The Real Reasons Why It's So Hard to Put Low-Income Housing in Rich Areas
Russell Fish at Tommy Fish School, which he founded in Kenya.
OOPS: copy below has been corrected to indicate location of proposed new elementary school correctly, near Central Expressway, not as previously reported near Dallas North Tollway.
Yesterday I told you White House cabinet member Julian Castro, secretary of the Department of Housing and Urban Development (HUD), had slipped into town under the radar the day before to chat with Dallas Mayor Mike Rawlings. Rawlings’ spokesperson said after the meeting, “The secretary challenged the mayor to push for new affordable housing projects throughout the city.”
Also yesterday I looked in the mirror and told myself, “You better call Russell.” Russell Fish is an old source whom I consider a friend. We have written about him often before in the Observer. He is a successful tech inventor with a longstanding interest in school reform.
Sometimes it’s hard for me to make myself call him, because I disagree so deeply, so violently and so thoroughly with so much of what comes out of his mouth. He can come across as Trump on steroids. I always remind myself that Fish is a more complicated person than he sometimes would have you believe. I’ll tell you about that at the end.
And I like Russell. I went to his wedding.
But here goes. Fish is the chief instigator, prankster, propagandist and theologian behind a movement to defeat a $358.4 million school bond program in Highland Park Independent School District (HPISD), which serves Highland Park and University Park.
I have dealt with Fish enough over the years to know two things about him: 1) He’s very smart, and 2) If you can wade through the ideological mud — a big if, and sometimes I just have to get off the phone — he usually leads you to a subterranean stream of truth. But by then you've got some serious mud on your boots.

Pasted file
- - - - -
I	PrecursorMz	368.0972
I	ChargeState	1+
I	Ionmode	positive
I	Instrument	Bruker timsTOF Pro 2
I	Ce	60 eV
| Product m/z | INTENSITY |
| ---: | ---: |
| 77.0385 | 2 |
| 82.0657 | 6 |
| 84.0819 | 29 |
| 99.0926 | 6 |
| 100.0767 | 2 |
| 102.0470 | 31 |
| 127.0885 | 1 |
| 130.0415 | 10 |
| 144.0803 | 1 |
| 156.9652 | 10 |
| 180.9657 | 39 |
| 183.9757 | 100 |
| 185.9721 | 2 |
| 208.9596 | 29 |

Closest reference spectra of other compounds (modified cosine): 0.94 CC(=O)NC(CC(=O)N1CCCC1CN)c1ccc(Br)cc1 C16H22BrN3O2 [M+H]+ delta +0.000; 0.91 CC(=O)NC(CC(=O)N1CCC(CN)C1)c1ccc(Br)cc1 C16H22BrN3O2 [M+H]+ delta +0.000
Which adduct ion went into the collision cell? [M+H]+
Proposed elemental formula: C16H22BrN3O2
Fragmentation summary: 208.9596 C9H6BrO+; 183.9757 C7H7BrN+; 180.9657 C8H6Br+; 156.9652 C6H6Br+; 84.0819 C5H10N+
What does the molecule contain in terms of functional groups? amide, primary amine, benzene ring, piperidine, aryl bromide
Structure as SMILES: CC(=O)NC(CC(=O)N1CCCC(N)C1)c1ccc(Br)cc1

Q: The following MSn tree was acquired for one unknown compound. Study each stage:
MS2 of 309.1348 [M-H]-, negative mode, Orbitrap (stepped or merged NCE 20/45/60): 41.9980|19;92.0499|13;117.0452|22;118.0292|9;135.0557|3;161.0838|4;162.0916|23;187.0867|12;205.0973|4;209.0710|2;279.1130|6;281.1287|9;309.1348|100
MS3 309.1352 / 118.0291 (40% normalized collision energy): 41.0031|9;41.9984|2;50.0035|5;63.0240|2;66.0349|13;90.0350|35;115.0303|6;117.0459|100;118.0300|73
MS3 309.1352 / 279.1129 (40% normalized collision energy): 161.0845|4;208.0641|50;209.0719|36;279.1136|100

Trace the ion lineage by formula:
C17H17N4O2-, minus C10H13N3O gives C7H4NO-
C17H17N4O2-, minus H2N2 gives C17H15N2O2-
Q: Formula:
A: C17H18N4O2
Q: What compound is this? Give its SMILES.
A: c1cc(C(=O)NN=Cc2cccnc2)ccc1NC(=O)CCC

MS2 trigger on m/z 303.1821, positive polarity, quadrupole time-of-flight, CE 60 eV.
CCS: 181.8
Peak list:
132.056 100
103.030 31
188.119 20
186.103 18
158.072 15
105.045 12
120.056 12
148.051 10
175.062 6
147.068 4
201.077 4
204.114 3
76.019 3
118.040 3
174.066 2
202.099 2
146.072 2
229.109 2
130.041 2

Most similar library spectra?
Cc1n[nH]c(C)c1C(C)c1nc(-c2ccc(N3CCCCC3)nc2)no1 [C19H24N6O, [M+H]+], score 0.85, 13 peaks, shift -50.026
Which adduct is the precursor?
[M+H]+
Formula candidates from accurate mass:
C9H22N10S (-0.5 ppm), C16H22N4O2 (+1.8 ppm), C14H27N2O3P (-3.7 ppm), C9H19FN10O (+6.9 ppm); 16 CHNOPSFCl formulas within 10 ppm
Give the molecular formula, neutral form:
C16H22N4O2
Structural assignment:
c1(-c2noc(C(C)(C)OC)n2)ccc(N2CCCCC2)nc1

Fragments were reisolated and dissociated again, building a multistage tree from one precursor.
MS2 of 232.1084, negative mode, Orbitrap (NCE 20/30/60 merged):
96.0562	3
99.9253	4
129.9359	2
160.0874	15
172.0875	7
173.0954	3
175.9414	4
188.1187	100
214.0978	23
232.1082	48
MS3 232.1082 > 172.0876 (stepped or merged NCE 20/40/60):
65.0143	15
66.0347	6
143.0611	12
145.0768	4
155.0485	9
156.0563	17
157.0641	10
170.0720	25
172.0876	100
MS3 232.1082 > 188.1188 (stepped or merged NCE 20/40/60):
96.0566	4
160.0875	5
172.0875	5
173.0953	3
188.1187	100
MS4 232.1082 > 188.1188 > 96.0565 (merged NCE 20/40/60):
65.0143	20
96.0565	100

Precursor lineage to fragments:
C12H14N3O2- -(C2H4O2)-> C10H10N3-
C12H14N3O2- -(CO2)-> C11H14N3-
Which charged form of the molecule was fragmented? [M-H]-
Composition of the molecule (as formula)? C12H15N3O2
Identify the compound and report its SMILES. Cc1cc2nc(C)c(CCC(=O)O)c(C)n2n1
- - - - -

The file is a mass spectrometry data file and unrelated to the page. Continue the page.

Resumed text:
In this case he’s looking at the same low-income housing issue I have been talking about ad nauseum but from an extremely different perspective. I have been telling you about the thing Castro came to Dallas to jawbone Rawlings on — the need here to locate more low-income housing in affluent neighborhoods in the city.
Fish thinks he has found what will be the first target area when that effort gets underway. He’s talking about a zone of about 12 blocks near the intersection of Northwest Highway and North Central Expressway that falls within HPISD even though that area is within the city of Dallas, not the Park Cities. He thinks that’s where Dallas will stick its first big public housing project.
I have written about this before. It’s not a bad idea for Dallas. Putting some housing there might help get HUD off Dallas’ back about putting more housing in or near affluent areas. Plus, the kids from that housing would go to HPISD, not the Dallas schools.
As it happens, about $50 million of the bond money HPISD hopes voters will approve on November 3 is for a brand-new fifth elementary school for the district, in the very area Fish is talking about. Fish thinks putting the school there will almost compel Dallas to stick some of its new low-income housing across the street from the school, just because that would be too sweet a deal for Dallas to pass up.
So at this point I believe I will allow Fish to describe for you his reasons for not wanting that school to be built:
“What people do not want in the Park Cities, they don’t want people who are troublemakers. They don’t want people who are likely to bring problems. That’s drugs. That’s misbehavior. That’s making kids do stupid stuff. We’ve already got enough kids doing stupid stuff here already.”
He believes most of the people who would occupy new low income housing in the area would be recent immigrants from rural central Mexico: